Brian had a makeshift metal shop in Iraq and always had other soldiers, and Marines asking to make things. He would gladly open the shop after or before his 12 hour days and work with these women and men. After a while he noticed that the mood of these individuals improved when making things. The mission seemed to take a back seat if just for a short time.
Brian and Don his partner in crime vowed to open a shop when they returned home for veterans to learn to weld and make whatever.
Brian returned home with injuries incurred overseas first and Don followed a few months later. While recuperating from his injuries he fell into a dark place. The pain, medication and just plain sitting at home without his military brothers and sisters took a toll. After months of denial that PTSD had affected him, he finally sought help. He also remembered the vow that he and Don made a few years before and started working to make it a reality. He fought through the red tape associated with starting a non profit, After receiving the 501c3 status He started small in a corner of his garage and grew from there. Finally realizing that the Art of War needed more space he set out looking for some. The harsh reality set in as to make this move the need was great for funding. With the mindset 'there is no can't' and the Moto "can do" he heard so many times while in the Navy SeaBees. He started working the problem. Being that he was a metal fabrication guy he started Imagination Fabrication. He used this company to act as an income steam for the non profit. It was a marriage of two different passions. The metal fab company paid for the space, internet, material and tools that the non profit can use. Now we have a 2000sqft shop with tools and equipment to make just about anything.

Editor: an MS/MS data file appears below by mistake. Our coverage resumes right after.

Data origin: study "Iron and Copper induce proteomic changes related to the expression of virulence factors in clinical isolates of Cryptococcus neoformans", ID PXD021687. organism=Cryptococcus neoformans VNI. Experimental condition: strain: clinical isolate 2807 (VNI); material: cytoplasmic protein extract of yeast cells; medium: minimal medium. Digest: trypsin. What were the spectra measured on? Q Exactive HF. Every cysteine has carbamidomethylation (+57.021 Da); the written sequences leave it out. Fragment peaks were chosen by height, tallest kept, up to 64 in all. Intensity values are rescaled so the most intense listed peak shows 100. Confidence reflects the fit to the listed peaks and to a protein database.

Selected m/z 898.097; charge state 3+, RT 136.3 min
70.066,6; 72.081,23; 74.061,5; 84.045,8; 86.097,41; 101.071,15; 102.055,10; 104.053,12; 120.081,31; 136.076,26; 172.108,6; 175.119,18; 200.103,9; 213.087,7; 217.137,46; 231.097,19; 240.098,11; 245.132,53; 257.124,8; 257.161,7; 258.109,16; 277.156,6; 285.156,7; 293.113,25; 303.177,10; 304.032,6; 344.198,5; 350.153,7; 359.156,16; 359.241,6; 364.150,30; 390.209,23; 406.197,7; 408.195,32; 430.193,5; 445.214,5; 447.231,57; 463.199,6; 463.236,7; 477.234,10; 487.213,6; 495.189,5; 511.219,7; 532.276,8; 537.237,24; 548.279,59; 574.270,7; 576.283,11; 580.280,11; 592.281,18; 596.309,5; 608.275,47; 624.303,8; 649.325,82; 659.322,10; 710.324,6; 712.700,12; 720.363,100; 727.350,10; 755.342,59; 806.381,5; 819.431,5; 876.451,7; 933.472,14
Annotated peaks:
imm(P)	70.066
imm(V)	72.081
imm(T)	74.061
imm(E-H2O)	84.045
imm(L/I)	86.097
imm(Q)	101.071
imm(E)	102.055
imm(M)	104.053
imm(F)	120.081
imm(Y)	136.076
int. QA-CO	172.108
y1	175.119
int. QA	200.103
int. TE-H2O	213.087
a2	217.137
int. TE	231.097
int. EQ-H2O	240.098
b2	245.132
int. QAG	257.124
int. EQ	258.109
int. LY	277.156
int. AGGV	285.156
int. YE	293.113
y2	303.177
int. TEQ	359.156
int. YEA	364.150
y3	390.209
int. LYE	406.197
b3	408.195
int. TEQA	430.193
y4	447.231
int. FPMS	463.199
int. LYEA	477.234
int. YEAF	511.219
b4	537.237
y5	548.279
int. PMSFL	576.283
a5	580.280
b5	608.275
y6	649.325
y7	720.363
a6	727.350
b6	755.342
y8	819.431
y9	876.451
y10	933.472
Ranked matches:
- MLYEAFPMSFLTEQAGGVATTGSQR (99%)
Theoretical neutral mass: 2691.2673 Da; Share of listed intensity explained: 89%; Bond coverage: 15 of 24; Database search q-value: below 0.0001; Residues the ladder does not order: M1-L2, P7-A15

As an over view of what we offer veterans. We offer fellowship, comradery and the outlet for veterans to turn their feelings and experiences into art. We also use art as a very loose term because art means so many different things to so many people. Art could be a painting or a picture.
It could also be a brass sculpture, or an old car restored to its original beauty.
We are here to facilitate this as much as possible by providing the tools, supplies, expertise, and a place to make the art of their choosing. It is our dream to have several sites that offer a wide variety of learning opportunities and the ability to have our veterans
make whatever their hearts desire with the goal of making their lives more fulfilling and giving them tools to relieve stress.
It is my vision that this includes but is not limited to trips to gain inspiration. This could be as simple as taking a trip to the San Juan islands to go whale watching before the veteran sculpts an Orca out of bronze, clay or copper. It could be as big as a trip to SEMA to promote The Art of War and to show off a custom made hot rod or truck we made in the shop.
This is not just about putting something they make on the coffee table. It’s about the healing process that goes long with making something with your hands and feeling the next step. Maybe it’s a service member that has an idea for a new kind of crazy wheel chair or prostatic. The Art of War is here to make possible whatever we can for our service members past and present that have seen war.
We can not get rid of the demons but to instead give our war fighters tools to be able to fly above them. None of us can just forget about the things we've seen or done, but we can learn to live with them. We don't pretend to have a cure. We don't have a magic pill. We have our own struggles and demons. We just get it. We don't pretend to be therapist, doctors or mental health professionals. We are just other people willing to help where we can. We have been there.
We work in several different kinds of media.
or a combination of all
We also do vehicle builds like trucks and jeeps
Basically we let our veterans decide what they want to do and facilitate that the best we can.